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Good negotiation skills, GitHub’s Octoverse, container security and personal politics in open source. What do these topics all have in common? In the last few months, we’ve asked the open source community about each of them. In an utter shock to us all, the results show you have opinions and lots of them. So, without further ado, see if you voted with the majority or struck out alone in defense of your unique beliefs.

Follow These 5 Steps for Effective Salary Negotiation

Voter turnout was especially high when we asked you about salary negotiation tactics, and a significant majority agreed on the importance of simply asking for the raise or salary you feel you deserve. After all, as Malini Bhandaru wrote, “if you don’t stand up for yourself, who will?”

GitHub’s 2019 Octoverse Report

Not every poll can have such a clear victor though. When we asked about the most surprising elements of GitHub’s 2019 Octoverse report, the candidates finished in a dead heat. Those who chose “Python topping Java as the most used GitHub language” as the big surprise won a narrow victory, though one riled up Twitter user did point out, “C# > Python > Java.” Regardless, the results and sheer number of votes do showcase the excitement surrounding open source as it enters a new decade.

Introducing Clair: A Powerful Tool for Container Security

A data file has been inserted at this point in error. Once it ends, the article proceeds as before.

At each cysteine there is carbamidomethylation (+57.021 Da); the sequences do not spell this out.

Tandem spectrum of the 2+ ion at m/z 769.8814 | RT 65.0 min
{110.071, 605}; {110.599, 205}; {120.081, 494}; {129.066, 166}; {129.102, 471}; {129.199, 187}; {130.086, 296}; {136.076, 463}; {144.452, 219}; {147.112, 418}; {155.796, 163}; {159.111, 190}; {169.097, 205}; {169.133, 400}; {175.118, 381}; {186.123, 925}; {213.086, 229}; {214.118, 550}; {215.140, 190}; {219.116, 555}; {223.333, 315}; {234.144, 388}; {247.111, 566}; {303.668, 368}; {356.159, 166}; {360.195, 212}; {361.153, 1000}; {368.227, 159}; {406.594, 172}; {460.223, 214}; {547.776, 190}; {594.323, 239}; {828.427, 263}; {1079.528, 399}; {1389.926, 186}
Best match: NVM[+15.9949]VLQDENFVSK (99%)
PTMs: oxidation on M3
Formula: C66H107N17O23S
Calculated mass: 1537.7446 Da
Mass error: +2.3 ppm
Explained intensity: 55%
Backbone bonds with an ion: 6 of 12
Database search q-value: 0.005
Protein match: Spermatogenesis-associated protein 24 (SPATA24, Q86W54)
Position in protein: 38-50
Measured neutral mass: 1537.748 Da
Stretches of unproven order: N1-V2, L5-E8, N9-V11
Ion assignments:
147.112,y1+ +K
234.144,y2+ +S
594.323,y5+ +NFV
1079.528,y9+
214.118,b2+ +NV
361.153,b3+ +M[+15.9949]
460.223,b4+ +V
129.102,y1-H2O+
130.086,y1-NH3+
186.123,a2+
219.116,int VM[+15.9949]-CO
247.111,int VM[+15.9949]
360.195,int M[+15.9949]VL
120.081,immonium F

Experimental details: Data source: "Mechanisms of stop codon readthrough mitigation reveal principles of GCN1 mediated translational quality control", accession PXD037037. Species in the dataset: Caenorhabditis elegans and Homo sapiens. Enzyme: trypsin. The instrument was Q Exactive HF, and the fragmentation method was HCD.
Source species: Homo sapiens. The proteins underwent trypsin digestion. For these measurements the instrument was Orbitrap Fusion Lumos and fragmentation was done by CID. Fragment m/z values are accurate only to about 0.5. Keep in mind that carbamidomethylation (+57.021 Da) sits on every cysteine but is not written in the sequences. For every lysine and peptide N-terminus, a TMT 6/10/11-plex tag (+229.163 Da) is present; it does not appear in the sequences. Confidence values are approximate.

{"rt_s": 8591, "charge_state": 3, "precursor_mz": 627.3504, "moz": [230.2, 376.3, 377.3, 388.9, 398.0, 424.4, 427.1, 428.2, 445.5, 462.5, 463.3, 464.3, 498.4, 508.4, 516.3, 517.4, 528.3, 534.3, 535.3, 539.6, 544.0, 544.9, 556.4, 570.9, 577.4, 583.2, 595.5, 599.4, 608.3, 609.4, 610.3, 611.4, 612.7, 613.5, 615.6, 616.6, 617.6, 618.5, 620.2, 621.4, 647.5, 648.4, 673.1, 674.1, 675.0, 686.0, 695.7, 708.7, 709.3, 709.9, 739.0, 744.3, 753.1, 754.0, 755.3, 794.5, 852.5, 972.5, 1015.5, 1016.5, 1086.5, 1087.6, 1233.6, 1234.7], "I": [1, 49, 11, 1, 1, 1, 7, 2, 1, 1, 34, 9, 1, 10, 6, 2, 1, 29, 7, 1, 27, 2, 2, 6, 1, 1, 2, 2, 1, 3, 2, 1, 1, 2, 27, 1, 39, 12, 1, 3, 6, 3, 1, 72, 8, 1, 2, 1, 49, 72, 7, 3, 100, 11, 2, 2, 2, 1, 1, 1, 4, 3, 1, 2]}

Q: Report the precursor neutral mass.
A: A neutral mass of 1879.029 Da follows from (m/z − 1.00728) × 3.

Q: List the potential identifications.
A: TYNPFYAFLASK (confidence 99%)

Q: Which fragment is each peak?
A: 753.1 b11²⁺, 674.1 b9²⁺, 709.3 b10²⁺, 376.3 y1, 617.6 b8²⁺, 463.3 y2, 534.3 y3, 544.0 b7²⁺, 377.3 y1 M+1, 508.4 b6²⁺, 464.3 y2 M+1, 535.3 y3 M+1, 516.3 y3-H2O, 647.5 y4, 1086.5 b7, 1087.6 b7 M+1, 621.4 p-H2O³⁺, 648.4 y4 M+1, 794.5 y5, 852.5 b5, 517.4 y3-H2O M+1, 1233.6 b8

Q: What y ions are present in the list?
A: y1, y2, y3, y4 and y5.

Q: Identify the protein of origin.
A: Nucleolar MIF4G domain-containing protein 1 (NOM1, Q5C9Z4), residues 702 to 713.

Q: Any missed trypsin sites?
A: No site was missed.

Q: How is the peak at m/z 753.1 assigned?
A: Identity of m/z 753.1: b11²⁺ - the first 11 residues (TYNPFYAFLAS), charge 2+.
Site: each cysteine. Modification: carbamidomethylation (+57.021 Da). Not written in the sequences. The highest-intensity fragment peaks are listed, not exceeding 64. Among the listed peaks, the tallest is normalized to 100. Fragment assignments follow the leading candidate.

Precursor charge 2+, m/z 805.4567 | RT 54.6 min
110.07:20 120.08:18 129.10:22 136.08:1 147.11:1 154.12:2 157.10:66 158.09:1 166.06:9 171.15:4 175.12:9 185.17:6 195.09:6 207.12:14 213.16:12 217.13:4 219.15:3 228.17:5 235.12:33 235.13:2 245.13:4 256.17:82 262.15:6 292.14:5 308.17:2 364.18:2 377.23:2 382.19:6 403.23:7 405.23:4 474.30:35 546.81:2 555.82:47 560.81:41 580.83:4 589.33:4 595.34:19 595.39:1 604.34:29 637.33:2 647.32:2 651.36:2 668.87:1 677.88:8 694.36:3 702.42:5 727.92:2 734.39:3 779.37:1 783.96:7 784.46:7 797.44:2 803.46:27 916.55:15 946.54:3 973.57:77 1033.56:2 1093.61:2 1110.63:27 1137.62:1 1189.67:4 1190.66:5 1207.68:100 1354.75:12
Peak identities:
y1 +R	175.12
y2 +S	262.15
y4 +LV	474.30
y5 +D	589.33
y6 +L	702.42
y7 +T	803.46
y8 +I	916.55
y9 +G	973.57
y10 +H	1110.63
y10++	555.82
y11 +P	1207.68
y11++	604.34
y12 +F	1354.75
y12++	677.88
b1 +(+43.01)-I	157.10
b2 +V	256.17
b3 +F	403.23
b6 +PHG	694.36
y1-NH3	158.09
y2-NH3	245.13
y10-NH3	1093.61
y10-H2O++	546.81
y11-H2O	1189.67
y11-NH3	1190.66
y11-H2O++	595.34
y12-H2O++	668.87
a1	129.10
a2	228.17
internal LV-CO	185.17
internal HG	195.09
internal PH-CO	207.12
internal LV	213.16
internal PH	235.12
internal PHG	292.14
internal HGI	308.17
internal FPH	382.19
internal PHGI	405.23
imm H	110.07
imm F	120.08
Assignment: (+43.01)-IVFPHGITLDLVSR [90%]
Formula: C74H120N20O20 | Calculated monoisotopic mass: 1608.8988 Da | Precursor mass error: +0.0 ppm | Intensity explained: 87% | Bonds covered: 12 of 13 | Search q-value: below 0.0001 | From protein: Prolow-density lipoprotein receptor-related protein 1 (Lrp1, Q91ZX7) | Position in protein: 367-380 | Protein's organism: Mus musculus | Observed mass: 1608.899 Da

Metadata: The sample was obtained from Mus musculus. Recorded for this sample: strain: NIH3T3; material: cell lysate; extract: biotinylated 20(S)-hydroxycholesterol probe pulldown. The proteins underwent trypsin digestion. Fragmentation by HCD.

No matter which programming language dominates the roaring 2020s, containers will play a key role in software development. Judging by all the input we received, the open source community is well aware of this fact. By asking about containers, we also became aware of another fact: container security is a source of significant uncertainty. In addition to the answer choices provided, respondents identified service availability and redundancy while patching and investigating issues as other key challenges. Luckily, Clair is an open source tool that scans for vulnerabilities before service availability can ever become an issue.

Navigating the Personal Politics of Open Source

Finally, we asked you about the best way to make open source friends, not enemies. Two clear winners emerged: the first social and the second technical (-ish). Respondents said it was important to get a profile picture on GitHub and avoid overcommitting to projects and, thus, underdelivering. One of the more unique answers we received said to “use multiple devices, accounts and usernames to keep personal and work life separate.” Not a bad idea for open source hobbyists trying to avoid sharing corporate data by accident.

For more updates on community sentiment, check back for our next poll recap on the Open Source Blog and stay tuned for new polls on our Twitter channel (@vmwopensource).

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